Category Archives: Human Development

School vs. Society in America’s Failing Schools

We grow accustomed to easy explanations for the difficulties encountered in U.S. Schools.  Educational Researchers offer perspectives that challenge widely held assumptions.  Here is an article that provides an alternative point of view worth considering!    — Ed Prof

School vs. Society

Eduardo Porter
Published online November 3, 2015 in the New York Times —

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New York Times Website


The Heart Grows Smarter

In “The Heart Grows Smarter,” David Brooks describes  the Grant Study — a longitudinal study begun in 1938 at Harvard that followed participants for decades.  George Vaillant’s recent Trimphs of Experience tells the story of this impressive scholarly achievement.  Lifespan development research in action!

The Heart Grows Smarter –

Further Reading

Vaillant, George (2012) Triumphs of Experience: The Men of the Harvard Grant Study.  Belknap Press of Harvard.

Formal-Operational vs. Post-Formal Thinking: Brains Grow Up

Here is a reblogged essay from the Classroom as Microcosm Blog written by irrepressible and indomitable college teacher, “Siobhan Curious.”   It explores one aspect of early adult development: the growth of postformal thought.

Formal-Operational vs. Post-Formal Thinking: Brains Grow Up « Classroom as Microcosm.

I have written about emerging adulthood (and academic versus authentic writing) in another post.  If you are looking for additional reading on this topic, scroll down to references at the end of my first “Diary of an Ed Prof” essay.   — Ed Prof

The Psychological Contract

In 1952, Rutgers University Professor Selman Waksman won the Nobel Prize for developing Streptomycin, a powerful antibiotic that cured tuberculosis.  His 23-year old graduate student, Albert Schatz, claimed to have been the first to isolate the bacterium that produced this drug in August, 1943.  Schatz and Waksman applied for a patent, but the royalties all went to Waksman.  Schatz sued and won a share of the royalties, but Waksman never acknowledged the part he played in the discovery.   Waksman had a distinguished career until his death in 1973.  Twenty years later, and fifty years after the discovery of Streptoymycin, Schatz published the second of two articles describing his role in the discovery (Schatz, 1993). This year, Schatz’ claim was confirmed by the discovery of his detailed 1943 lab notes in a box of Waksman’s papers (Pringle, 2012). The notes show that Schatz was the first to isolate the bacterium.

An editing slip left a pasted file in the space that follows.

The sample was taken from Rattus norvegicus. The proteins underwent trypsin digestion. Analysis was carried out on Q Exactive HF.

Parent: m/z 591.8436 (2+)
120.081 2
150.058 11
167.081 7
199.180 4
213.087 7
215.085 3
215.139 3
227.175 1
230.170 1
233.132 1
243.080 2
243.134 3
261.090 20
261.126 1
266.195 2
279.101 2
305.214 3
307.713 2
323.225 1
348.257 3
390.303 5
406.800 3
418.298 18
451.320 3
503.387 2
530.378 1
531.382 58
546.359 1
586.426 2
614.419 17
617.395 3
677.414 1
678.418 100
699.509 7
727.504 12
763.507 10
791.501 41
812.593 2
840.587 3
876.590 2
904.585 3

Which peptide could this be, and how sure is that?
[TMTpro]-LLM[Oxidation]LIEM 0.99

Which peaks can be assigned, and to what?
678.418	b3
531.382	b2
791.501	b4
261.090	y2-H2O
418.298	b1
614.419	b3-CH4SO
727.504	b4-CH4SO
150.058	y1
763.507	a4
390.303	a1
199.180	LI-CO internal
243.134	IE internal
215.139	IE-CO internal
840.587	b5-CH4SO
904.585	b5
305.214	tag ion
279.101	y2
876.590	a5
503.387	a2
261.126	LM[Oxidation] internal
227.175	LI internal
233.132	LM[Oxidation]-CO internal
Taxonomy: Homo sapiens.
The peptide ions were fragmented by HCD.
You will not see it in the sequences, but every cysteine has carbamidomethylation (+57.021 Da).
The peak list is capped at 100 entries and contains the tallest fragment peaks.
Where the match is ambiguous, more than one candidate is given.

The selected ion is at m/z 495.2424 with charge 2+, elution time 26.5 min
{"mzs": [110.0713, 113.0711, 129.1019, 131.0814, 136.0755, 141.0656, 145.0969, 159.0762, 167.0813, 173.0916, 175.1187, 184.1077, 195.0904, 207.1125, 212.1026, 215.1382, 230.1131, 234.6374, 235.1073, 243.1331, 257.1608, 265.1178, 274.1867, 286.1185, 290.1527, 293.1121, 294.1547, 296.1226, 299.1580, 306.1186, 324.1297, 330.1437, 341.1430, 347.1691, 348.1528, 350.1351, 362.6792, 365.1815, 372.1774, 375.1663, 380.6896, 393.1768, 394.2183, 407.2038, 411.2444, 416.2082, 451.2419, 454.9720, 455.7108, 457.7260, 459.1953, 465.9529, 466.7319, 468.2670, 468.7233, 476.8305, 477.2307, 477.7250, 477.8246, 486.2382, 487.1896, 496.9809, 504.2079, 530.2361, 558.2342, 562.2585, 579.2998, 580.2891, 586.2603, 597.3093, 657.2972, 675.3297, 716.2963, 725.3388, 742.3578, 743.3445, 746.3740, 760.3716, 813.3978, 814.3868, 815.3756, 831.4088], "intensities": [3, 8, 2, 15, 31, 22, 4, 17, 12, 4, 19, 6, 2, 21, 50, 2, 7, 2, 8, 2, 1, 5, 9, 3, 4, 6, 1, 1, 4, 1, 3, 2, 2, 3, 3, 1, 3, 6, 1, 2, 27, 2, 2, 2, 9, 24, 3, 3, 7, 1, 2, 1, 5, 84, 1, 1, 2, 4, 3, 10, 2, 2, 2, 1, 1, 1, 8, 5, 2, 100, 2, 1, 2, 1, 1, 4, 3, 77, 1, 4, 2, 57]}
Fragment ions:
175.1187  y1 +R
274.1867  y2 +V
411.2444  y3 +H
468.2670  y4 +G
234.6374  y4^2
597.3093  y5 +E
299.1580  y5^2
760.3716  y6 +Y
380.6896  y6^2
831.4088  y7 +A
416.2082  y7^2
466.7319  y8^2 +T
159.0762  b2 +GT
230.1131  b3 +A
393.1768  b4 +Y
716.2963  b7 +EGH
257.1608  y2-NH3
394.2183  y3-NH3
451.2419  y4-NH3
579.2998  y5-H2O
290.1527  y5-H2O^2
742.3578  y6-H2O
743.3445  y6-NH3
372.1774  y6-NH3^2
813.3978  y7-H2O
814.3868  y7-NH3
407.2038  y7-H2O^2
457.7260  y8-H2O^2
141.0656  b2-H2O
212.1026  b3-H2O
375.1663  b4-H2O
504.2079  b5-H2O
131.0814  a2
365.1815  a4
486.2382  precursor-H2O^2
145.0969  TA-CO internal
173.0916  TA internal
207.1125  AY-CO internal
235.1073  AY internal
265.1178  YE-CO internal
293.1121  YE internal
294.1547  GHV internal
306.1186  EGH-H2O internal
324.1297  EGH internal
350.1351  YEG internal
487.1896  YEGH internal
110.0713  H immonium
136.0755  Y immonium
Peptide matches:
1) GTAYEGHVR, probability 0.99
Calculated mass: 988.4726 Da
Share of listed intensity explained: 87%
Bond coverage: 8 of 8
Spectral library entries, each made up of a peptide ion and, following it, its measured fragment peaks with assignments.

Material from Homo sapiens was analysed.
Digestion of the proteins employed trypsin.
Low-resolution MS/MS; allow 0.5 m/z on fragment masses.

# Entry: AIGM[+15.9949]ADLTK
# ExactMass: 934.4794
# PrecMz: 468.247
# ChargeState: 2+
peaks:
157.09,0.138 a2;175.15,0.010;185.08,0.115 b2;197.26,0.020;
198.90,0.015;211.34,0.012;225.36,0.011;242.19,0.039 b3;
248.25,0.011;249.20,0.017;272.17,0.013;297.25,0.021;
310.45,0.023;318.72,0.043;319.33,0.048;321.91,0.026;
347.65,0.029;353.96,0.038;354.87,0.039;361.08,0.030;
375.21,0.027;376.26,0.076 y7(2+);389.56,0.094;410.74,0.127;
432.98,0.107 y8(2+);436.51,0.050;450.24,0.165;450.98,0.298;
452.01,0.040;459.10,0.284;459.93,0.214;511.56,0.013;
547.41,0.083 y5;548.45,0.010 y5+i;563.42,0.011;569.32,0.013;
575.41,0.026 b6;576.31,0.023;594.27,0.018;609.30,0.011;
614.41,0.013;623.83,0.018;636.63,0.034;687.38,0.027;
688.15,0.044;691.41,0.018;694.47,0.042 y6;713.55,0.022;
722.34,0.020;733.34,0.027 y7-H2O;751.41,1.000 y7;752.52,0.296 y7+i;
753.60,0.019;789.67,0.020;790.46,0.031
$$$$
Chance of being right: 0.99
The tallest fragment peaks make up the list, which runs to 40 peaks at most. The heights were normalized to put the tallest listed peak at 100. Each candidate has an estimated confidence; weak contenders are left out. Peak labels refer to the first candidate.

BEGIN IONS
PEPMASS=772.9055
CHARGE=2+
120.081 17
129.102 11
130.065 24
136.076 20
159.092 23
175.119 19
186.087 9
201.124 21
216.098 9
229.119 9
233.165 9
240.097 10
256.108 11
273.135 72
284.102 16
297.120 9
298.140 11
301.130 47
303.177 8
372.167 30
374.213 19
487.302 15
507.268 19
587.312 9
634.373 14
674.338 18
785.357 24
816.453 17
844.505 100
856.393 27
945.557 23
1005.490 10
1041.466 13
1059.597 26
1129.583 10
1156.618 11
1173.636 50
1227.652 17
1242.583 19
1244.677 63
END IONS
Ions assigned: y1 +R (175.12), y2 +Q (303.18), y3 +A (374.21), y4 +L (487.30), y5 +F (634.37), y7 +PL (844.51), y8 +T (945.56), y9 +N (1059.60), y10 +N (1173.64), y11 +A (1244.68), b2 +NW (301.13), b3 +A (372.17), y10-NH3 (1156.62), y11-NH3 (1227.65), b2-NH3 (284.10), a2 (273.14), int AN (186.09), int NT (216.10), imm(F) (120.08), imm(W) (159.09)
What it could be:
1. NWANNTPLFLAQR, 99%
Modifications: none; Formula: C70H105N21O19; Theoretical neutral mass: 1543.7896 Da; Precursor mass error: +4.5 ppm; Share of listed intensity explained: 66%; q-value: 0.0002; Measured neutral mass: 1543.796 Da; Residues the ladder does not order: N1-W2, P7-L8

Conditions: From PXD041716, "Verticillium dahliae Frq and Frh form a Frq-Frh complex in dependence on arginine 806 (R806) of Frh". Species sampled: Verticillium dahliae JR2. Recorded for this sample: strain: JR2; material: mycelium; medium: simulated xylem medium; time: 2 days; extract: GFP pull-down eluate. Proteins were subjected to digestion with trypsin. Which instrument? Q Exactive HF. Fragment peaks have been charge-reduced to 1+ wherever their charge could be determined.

From a professional studies point of view, this story provides rich terrain for analysis.   It is a reminder that professional communities, while said to be self-policing, are not always or perhaps ever what novices imagine them to be. The disparity between students’ idealism and reality constitutes  a violation of the psychological contract implicit in the relationship between student and mentor as it is enacted within the structure of the research university.  When institutions violate the psychological contract, those who work within them experience adverse psychological effects.  This is not by any means limited to universities and science laboratories, but a more general phenomenon experienced by teachers, physicians, nurses, social workers, professors, and others who find themselves grappling with shifting institutional priorities, ominous new power structures, and heartbreaking barriers to best practice.  What this suggests to me is that those who train professionals need to try to understand students’ images of professional life and conceptions about the field as a whole.  They also need to be reflexive — able to model honest self-appraisal, self-criticism, awareness of the field’s potentially problematic effects, weaknesses and shortcomings, as well as its achievements and technical demands.  There is a vital role for the humanities and the social sciences in this enterprise.